In a decision that could have far-reaching consequences, the Federal Court of Justice in Karlsruhe decided that price adjustment clauses used by many companies were invalid because they unfairly disadvantaged customers.
Under the clauses, companies use the price of fuel oil as a benchmark for gas prices and adjust accordingly what they charge customers.
But the court decided companies could absorb rising gas supply prices through cost cuts in other areas, such as the grid, and sales and market, yet enjoy greater profit margins when the supply price dropped.
Therefore the provider could “obtain extra profit” in illegitimate ways, the court ruled.
A court spokesman said the ruling applied to a “large part” of the market for private gas customers in Germany.
The court accepted the legitimate right of gas providers to pass on gas supply cost rises onto their customers during the period of a contract. But it said illegal profits could be made if gas prices were automatically adjusted with the price of extra light fuel oil as “the only variable.”
That gas prices in many instances shifted in parallel to the price of light oil depended “not on market forces, but on the fact that the oil price connection conformed to the gas price as fixed practice,” the court said.
For the delivery of gas from the grid to the end user, there was “in the absence of an effective competition still no market price,” it said.
The court therefore deemed the price adjustment regulations in natural gas contracts to be invalid. It was ruling on two separate actions – one by the Federation of Energy Consumers against the Cologne provider RheinEnergie, the other by 36 gas customers against a price rise by the state utility company of the city of Dreieich in Hesse.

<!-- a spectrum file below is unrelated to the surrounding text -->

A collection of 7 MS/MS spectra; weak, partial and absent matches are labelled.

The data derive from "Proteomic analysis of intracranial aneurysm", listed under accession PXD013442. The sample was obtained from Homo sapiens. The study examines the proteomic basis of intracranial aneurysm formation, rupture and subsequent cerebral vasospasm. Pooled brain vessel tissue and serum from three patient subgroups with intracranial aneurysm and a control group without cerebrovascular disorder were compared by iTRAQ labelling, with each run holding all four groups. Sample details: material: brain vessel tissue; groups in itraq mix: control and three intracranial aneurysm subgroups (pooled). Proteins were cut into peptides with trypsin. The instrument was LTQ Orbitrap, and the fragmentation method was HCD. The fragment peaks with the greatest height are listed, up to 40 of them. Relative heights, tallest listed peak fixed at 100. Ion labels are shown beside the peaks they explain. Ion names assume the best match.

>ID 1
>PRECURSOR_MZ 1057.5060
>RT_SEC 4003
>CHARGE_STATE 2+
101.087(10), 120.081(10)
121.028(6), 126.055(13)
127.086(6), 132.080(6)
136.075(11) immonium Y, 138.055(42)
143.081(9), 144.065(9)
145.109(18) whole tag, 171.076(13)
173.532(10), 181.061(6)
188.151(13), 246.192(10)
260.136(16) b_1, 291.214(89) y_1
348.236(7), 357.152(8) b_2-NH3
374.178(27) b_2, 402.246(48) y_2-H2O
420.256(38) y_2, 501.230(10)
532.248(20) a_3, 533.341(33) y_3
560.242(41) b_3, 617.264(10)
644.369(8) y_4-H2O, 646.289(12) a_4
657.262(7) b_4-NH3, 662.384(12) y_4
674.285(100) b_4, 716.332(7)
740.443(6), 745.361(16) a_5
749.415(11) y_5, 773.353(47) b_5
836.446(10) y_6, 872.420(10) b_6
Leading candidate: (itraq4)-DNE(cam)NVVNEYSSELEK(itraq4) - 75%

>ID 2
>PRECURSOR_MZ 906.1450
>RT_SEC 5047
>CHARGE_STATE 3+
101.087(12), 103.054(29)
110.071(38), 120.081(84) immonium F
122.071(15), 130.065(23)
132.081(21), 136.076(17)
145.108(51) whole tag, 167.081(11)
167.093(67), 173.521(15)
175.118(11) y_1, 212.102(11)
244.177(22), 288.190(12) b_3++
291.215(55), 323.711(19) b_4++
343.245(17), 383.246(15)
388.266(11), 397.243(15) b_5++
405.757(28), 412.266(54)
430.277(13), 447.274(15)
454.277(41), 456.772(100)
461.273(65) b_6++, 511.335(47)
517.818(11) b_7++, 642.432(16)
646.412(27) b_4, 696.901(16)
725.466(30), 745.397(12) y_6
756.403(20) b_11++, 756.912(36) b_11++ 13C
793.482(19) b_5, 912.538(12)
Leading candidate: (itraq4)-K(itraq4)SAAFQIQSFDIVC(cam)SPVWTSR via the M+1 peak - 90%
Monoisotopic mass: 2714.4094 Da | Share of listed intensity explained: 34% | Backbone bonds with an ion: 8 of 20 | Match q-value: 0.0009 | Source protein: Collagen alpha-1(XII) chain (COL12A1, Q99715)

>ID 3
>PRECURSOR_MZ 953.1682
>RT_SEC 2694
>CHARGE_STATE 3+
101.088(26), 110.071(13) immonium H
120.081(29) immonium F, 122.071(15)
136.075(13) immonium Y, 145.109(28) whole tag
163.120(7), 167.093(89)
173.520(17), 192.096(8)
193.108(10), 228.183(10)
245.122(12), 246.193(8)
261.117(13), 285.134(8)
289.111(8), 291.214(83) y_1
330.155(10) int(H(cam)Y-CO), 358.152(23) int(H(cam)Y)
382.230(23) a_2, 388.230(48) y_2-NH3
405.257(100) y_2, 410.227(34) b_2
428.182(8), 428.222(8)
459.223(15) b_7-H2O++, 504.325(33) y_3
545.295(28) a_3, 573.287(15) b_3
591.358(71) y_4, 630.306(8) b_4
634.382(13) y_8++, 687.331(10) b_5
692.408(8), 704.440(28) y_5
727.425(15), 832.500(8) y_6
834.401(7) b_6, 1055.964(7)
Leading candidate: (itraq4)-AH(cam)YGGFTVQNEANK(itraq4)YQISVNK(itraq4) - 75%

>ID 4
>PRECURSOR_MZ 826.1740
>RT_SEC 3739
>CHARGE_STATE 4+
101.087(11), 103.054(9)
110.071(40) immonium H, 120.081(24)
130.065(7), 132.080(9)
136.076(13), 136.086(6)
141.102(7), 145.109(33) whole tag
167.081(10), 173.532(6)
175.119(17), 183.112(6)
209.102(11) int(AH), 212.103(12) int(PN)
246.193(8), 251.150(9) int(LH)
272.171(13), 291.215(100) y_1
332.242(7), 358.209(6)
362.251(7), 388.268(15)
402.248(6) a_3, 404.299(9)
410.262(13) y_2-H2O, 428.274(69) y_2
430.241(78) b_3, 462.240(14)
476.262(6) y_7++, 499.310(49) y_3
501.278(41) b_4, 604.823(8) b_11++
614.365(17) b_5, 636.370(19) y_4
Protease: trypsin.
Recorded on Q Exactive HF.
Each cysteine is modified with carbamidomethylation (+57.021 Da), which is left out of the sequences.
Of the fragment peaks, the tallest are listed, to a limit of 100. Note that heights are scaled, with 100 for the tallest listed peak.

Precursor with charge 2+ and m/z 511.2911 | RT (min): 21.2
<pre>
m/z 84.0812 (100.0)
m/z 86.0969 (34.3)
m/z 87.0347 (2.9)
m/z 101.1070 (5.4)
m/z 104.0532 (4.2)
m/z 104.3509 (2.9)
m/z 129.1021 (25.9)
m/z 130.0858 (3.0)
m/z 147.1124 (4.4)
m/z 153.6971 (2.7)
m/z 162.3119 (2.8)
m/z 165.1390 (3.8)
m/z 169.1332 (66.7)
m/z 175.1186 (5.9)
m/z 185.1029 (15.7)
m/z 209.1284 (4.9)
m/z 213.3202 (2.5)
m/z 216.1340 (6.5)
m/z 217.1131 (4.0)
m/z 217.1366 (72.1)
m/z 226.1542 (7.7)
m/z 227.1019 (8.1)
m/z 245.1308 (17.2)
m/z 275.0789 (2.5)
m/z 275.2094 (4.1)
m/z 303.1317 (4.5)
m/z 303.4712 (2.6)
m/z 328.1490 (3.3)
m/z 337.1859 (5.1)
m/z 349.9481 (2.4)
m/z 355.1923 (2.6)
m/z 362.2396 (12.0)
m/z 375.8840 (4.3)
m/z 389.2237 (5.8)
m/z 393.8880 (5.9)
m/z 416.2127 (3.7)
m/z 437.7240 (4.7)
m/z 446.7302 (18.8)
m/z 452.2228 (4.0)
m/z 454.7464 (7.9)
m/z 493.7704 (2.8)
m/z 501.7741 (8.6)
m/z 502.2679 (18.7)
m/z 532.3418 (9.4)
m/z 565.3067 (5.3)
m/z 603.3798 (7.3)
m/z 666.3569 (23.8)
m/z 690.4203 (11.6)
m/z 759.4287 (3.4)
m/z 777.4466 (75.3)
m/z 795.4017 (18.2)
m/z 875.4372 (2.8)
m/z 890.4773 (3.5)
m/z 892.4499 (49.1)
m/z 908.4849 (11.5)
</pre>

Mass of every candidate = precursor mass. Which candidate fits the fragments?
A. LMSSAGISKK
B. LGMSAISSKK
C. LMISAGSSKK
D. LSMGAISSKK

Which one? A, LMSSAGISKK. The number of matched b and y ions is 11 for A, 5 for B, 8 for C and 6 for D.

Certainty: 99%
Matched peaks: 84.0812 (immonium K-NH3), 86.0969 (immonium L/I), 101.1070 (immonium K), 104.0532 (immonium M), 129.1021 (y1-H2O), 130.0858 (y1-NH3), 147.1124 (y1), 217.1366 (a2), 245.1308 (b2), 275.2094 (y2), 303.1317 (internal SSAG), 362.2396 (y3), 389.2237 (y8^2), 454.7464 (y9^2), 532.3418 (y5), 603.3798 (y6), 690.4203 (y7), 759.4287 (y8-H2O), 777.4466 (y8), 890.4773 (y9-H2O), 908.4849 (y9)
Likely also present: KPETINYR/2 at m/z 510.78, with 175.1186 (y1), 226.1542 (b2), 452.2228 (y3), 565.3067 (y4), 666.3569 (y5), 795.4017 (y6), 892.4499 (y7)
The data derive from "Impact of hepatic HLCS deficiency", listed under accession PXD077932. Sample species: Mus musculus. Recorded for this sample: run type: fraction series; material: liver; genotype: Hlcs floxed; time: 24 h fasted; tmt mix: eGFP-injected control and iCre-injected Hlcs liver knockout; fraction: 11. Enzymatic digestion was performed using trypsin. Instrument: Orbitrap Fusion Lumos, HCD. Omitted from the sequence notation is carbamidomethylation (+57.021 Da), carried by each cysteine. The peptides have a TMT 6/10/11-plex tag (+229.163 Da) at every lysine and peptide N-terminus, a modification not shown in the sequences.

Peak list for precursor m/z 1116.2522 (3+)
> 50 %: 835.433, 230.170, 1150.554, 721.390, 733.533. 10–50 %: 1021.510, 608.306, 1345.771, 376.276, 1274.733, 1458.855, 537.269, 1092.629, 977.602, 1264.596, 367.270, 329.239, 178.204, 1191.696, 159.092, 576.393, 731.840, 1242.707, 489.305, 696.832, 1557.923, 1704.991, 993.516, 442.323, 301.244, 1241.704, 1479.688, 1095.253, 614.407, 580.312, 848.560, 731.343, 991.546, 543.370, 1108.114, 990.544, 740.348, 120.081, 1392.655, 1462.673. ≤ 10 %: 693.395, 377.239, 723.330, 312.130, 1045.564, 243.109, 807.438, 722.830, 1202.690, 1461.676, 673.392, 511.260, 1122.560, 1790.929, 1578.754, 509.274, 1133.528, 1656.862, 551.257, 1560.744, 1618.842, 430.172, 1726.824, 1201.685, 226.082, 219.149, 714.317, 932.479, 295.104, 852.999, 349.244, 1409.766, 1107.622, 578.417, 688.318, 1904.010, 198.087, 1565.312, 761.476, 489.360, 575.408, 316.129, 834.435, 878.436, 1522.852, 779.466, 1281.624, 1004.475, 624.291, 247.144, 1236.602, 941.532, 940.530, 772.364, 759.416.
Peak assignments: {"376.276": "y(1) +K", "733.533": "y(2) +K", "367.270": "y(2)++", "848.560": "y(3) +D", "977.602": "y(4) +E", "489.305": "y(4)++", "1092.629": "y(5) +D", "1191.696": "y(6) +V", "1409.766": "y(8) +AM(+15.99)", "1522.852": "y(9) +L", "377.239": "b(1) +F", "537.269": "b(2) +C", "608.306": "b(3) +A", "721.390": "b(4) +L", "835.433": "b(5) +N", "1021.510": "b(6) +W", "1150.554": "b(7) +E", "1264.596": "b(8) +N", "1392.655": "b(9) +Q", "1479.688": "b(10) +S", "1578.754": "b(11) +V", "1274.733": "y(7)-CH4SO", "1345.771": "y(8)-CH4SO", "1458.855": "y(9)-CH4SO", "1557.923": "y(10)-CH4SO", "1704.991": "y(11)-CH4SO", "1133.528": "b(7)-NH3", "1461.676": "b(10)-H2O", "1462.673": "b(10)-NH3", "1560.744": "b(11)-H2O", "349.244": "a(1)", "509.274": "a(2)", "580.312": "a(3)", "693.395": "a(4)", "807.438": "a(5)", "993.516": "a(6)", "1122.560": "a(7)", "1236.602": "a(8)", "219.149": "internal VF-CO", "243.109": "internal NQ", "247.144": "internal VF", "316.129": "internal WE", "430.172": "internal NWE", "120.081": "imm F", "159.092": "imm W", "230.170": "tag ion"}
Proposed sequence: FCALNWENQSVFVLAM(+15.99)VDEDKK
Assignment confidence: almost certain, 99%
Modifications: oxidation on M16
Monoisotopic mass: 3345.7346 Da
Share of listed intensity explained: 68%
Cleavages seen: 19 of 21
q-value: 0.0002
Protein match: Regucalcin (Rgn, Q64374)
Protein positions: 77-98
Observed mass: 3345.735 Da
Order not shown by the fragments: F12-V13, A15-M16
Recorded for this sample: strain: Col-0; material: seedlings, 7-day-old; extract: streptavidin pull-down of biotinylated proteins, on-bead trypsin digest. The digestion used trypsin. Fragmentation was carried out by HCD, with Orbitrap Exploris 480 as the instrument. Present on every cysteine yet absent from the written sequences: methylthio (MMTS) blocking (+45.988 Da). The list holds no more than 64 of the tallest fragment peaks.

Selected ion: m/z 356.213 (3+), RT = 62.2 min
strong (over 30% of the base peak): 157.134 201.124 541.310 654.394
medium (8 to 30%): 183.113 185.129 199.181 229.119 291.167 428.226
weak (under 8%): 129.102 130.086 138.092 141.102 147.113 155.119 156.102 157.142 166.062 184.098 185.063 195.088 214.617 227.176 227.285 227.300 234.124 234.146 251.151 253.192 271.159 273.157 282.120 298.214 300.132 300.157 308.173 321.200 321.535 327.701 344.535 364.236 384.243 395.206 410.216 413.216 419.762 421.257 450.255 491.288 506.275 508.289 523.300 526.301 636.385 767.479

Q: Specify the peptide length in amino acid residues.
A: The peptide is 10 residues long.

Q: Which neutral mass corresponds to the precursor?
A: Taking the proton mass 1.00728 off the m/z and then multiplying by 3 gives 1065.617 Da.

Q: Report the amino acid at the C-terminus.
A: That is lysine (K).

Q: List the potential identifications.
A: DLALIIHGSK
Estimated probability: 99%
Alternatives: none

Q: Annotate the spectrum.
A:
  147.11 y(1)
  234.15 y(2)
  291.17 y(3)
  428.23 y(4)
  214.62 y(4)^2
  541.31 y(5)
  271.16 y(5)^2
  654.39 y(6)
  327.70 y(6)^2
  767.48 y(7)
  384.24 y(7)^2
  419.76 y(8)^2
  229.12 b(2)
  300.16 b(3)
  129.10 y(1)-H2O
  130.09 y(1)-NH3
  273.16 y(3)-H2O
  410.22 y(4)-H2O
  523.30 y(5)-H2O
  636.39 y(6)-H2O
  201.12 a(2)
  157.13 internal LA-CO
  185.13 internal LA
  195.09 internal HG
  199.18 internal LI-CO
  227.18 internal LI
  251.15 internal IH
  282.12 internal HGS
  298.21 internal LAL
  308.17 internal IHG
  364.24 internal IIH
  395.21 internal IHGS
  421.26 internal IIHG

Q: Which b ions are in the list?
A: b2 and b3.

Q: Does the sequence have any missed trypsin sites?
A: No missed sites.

The providers argued the relevant clauses were clear enough. Because of the mathematically exact link between natural gas prices and the fuel oil price index, there was no danger of either uncontrollable or arbitrary price rises, they said.
There was not a “danger of enhancement of profit margins,” with these energy clauses, the lawyer for RheinEnergie told the court.
The lawyer for the Federation of Energy Consumers, Ekkehart Schott, said: “As these clauses seem to be very widespread, the ruling has very great ramifications.”
But Greens politician Bärbel Höhn said real price cuts for gas customers would only be realistic “if we also end the international tie to the price of oil on imports.”
The cost of natural gas and oil have a historic, if arbitrary, link that has been widely assailed as hindering competition and outdated.